Tip: When translating your brief to keywords and search terms, rank them in order of importance for the role. Then use the Boolean operators to include the most critical skills or experience from your brief.

If you still find it troublesome to find just the right candidate with the right competence and experience in your region, you might need to consider using either the search fields or filtering.

How to use Boolean operators

The following Boolean operators can be applied to a search in HardSkills: 

Boolean operators available when searching for R&D staff
Available Boolean Operators

We can utilise them to make better use of the keywords identified from our search brief. This comes handy for those of us who aren’t as familiar with patents, as we can use them to narrow our search to ‘key terms’ instead of patent classifications. Here is how the different options work:

And: Adding the ‘And’ between search terms tells the search we want the keyword(s) on both sides of the operator to be part of the patents displayed upon search. This can be used when you want to be specific. 

Example: Metal atomization process AND vacuum and melting systems (when we want a candidate to have proficiency in both.)

Or: Adding the ‘Or’ to a search lets you search for several keywords simultaneously. Patents containing either of the search terms you put in will be displayed. Using ‘Or’ usually displays a larger amount of results and should be used only when you’re not sure what term is most important in your search and you simply want to see all results.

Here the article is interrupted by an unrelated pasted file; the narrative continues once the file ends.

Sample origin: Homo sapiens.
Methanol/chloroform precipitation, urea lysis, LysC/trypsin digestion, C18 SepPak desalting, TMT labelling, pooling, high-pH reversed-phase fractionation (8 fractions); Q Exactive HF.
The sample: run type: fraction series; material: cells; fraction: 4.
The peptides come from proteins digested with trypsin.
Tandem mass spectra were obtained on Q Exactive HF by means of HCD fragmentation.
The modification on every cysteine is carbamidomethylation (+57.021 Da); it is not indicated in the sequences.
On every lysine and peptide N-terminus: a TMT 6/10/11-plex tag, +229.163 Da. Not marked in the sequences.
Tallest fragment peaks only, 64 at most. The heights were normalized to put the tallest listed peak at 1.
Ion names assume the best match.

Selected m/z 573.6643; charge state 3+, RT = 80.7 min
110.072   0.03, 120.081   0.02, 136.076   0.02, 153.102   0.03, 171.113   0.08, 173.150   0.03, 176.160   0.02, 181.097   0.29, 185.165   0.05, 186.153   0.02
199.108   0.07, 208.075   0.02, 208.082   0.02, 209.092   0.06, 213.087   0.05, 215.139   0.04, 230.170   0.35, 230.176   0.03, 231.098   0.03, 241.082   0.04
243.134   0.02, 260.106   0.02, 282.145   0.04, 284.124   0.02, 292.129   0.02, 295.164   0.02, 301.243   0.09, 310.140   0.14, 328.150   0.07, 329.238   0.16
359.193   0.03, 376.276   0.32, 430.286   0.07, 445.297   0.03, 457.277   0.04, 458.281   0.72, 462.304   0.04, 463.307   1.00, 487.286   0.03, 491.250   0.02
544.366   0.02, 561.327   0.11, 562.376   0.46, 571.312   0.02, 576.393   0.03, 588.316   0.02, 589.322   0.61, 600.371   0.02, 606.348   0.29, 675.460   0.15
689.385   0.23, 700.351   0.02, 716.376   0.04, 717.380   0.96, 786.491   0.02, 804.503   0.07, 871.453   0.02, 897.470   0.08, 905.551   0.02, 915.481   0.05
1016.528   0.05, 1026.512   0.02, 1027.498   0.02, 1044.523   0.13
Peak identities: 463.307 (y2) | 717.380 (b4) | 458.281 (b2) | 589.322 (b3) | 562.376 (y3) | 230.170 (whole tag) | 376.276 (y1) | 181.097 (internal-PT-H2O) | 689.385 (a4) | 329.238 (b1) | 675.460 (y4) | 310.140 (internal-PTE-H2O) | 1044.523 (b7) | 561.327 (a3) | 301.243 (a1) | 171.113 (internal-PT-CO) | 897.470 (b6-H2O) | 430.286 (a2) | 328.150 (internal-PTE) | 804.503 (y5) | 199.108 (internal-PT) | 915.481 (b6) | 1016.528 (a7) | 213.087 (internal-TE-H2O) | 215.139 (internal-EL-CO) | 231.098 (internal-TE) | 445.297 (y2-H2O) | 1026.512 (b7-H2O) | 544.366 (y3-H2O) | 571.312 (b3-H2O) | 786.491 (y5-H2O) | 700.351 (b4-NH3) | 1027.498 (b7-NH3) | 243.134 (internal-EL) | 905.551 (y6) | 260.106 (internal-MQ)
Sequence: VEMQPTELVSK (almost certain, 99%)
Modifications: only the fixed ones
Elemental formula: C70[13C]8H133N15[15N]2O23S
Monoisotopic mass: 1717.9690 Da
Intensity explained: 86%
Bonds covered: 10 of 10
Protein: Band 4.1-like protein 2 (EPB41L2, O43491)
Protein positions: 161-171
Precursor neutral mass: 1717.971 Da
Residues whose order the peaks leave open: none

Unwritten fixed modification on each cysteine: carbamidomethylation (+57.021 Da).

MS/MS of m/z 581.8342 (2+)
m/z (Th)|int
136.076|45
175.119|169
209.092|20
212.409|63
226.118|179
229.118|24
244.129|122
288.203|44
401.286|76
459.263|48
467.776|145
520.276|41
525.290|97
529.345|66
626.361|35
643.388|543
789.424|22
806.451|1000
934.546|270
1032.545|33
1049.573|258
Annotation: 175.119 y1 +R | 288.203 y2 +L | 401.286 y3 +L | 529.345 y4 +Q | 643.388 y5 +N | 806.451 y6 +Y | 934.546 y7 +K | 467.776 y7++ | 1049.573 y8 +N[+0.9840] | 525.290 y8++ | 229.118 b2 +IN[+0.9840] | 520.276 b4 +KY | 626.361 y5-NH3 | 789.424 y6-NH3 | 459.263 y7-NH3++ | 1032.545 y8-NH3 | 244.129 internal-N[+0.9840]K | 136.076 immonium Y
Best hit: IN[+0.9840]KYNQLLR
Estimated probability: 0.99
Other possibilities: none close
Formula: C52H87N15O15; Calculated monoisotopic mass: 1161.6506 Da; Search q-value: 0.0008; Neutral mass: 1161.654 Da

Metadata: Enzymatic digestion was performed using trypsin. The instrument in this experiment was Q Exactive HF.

Example: Metal atomization process OR vacuum and melting systems (when we want a candidate to have proficiency in either one of the areas. The search will showcase all terms.) 

Not: The ‘Not’ can be used to rule out any results where an adjacent keyword is commonly used together with your intended search term but is completely unrelated to what you are looking for. 

Example: Vacuum systems NOT cleaner (when we don’t want patents related to a vacuum cleaner to appear.) 

Here is how to use them: 

Step 1: Place your marker in the search field and tick the box ‘Add logical operator on typing’ in the dropdown box. Mark the Boolean operator you would like to add by clicking on it. A marked Boolean operator will become purple. You can use different ones in the same search but can only add one separate type at a time.

Step 2: The marked Boolean operator will be put into the search field when you type space ( ). Type a space to add your chosen Boolean operator. 

  • If you are copying keywords from a brief or somewhere else, you can also choose the option to add a Boolean operator of choice upon paste. Tick the box ‘Use Boolean search on paste’. Paste the keyword combination and your chosen Boolean operator will be put in between every keyword you paste. 

Step 3: Done!

How to use search fields 

If you are somewhat familiar with patents or have a general idea of what you’re looking for, you can narrow your search even further in the search bar before doing any filtering. The following additional search fields can be selected:

Search fields available when searching for technical candidates
Available search fields

Patent title: If experience in a specific application area of your technologies is a must-have for the role, tick the patent title-box. 


Inventor: If you look for a specific candidate you have found on Linkedin Recruit (or any other platform) you can tick the box to find their patent/s to read up on. 

Abstract: An abstract collects the most essential information about a patent, such as application areas, technical characters of the application and what technical areas the patent belongs to. This can be used if you feel a certain technology is essential enough for your role that you at least want to find it in an abstract.